The Ship of Fools' and the Pastime of Pleasure' are the only poetical works of any importance in the Reign of Henry VII. ALEXANDER BARCLAY (who was in orders, and survived tili 1552) wrote several allegorical pieces and some eclogues--the latter suposed to be the first compositions of the kind attempted in the Eur. lish language. But his greatest work is his 'Ship of Fools,' printed in 1509. It is a translation from the German of Brandt, with additions from various quarters, including satirical portraits and sketches by Barclay of his own countrymen. His ship is freighted with fools of all kinds, but their folly is somewhat dull and tedious. Barclay, however, was an improver of the English language. The Book-collector, or Bibliomaniac.- From Barclay's 'Ship of Fools.'
That in this ship the chief place I govern,
For in them is the cuuning wherein I me boast.. STEPHEN HAWES was an allegorical poet of much more power. His 'Pastime of Pleasure, or the Historie of Grande Amour and La Bel Pucel,' was written in 1506, dedicated to King Henry-in whose court the poet held the office of groom of the privy-chamber--and printed in 1517 by Wynkyn de Worde. Two more editions were called for during the same century, in 1554 and 1555, and from his time it was known only to black-letter readers until, in 1846, it was reprinted by Mr. Wright for the Percy Society ; but even the convenience of easy access and modern type has not made Hawes much better known. His poem is long, and little interest is felt in his personified virtues. The Pastime of Pleasure,' however, is a work of no ordinary poetical talent. It is full of thought, of ingenious analogy, and occasionally of striking allegory. A few stanzas, stripped of the disused spelling, will shew the state of the language after Lydgate, of whom Hawes was a great admirer.
The Temple of Mars.
O prince of honour and of worthy fame!
JOIIN SKELTON. Barclay, in his 'Ship of Fools,' alludes to JOHN SKELTON, who was ,decked as poet-laureate at Oxford :
If they have smelled the arts trivial,
They count them poets high and heroical. Skelton is certainly more of a trivial than a heroical poet. He was a satirist of great volubility, fearlessness, and scurrility. In attacking Cardinal Wolsey, for example, he alludes to his greasy genealogy.' The clergy were the special objects of his abuse, as with most of the old satirists. So early as 1483, Skelton appeared as a satirist; he was laureated in Oxford in 1489; and to escape from the vengeance of Wolsey, he took shelter in the sanctuary of Westminster Abbey, where he resides till his death in 1529. Skelton is a sort of rhyming Rabelais--as indelicate and gross, which with both was to some extent necessary as a cover to their satire. The copiousness of Skel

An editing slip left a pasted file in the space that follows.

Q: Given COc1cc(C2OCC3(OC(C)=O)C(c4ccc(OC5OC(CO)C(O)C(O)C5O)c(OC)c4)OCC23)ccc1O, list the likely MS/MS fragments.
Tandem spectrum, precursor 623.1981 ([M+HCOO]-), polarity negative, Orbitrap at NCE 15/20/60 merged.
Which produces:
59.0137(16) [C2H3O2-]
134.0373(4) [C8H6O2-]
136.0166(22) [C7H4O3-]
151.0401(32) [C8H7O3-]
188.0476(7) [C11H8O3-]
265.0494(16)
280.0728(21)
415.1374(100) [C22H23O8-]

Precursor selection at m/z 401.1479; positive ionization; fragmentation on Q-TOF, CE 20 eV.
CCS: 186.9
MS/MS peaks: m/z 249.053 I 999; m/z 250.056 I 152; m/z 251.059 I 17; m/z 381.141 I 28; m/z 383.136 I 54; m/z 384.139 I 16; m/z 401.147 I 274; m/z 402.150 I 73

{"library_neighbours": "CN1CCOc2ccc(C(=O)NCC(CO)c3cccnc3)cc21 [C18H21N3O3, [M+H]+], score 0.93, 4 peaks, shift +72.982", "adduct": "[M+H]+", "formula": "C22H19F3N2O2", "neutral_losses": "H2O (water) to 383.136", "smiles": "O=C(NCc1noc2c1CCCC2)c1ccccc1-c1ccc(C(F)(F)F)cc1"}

ton's language, and his command of rhyme in short rattling verses, prove the advance of the language. The works of Skelton were edited by the Rev. A. Dyce, and printed in 1843. The most poetical of his productions is entitled Philip Sparrow,' an elegy on the deathi of a pet bird. A few lines from his • Colin Clout' will shew the torrent-like flow of his doggerel rhymes :
- A Satire on the Clergy.
With gold all be-trapped,
In purple and pail be-lapped,
Some hatted and some capped,
(God wot to their great pains)
In rochets of fine reins,
White as morrow's milk
Their taberts of fine silk,
Their stirrups of mixed gold be
There may no cost be spared.
Their moils gold doth eat,
Their neighbours die for meat
What care they though Gill sweat,
Or Jack of the Noke?
The poor people they yoke
With summons and citations
About churches and market:
The bishop on his carpet
Full soft doth sit-
This is a fearful fit
To hear the people jangle
How warily they wrangle!
And shakes them by the ear,
And brings them in such fear,
He baiteth them like a bear...
And beneath him they're so stout
That no man of them dare rout,
Duke, earl, baron, nor lord,
But to his sentence must accord;
Whether he be knight or squire,
All must follow his desire.
Skelton's serious poetry is greatly inferior to his ludicrous and satirical; but the following effusion of gallantry is not unworthy the pen of a laureate :
To Mrs. Margaret II ussey.
Far, far passing
That I can iudite.
Or sutice to write,
Of Merry Margaret,